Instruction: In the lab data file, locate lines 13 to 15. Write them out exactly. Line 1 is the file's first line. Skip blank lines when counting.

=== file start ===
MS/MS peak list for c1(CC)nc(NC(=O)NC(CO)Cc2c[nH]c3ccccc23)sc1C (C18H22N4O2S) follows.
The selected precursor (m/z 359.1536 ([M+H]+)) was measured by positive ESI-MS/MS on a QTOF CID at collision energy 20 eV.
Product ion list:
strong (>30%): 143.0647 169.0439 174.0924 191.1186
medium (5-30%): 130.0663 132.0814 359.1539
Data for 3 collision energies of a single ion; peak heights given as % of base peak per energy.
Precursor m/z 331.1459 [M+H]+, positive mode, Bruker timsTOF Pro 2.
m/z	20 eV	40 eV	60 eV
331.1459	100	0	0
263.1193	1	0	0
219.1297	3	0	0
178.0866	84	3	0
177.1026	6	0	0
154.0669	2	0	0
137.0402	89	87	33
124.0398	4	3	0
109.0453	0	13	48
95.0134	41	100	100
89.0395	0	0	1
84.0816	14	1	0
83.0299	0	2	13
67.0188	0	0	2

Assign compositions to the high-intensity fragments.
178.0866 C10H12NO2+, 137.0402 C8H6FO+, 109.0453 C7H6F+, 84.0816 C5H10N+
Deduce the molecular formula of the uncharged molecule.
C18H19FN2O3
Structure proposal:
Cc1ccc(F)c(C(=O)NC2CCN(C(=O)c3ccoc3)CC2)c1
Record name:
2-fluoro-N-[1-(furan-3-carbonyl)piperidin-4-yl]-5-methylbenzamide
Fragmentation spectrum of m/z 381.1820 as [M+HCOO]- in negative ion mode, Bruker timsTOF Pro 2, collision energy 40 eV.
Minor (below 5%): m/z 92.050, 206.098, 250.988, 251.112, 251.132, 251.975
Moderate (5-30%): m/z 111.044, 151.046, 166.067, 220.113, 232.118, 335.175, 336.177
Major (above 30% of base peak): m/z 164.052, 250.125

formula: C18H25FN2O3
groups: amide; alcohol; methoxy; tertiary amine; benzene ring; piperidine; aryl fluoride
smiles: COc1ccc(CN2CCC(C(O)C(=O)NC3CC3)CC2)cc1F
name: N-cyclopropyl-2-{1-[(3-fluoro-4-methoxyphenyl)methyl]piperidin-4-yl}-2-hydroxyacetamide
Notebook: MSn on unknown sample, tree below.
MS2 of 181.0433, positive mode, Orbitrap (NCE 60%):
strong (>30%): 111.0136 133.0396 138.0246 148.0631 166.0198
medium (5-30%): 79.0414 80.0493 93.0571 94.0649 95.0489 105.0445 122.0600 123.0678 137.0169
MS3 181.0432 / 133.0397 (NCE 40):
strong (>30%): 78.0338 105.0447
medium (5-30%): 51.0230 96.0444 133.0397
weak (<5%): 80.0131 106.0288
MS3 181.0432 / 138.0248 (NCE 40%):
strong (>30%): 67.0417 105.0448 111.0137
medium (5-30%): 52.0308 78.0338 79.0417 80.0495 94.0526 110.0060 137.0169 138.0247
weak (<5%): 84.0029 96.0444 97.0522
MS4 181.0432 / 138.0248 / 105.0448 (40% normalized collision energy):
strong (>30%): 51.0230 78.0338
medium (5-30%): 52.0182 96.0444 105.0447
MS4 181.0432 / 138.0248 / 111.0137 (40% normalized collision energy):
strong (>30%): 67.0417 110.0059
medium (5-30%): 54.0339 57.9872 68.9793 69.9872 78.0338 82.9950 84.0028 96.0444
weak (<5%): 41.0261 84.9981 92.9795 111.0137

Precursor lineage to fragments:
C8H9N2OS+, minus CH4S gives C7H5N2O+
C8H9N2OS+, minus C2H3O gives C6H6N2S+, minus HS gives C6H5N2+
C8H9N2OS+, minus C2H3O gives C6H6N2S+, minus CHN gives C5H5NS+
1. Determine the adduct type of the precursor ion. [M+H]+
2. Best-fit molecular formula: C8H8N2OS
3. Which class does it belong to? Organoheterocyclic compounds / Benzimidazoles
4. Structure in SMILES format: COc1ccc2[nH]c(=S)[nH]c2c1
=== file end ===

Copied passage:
177.1026	6	0	0
154.0669	2	0	0
137.0402	89	87	33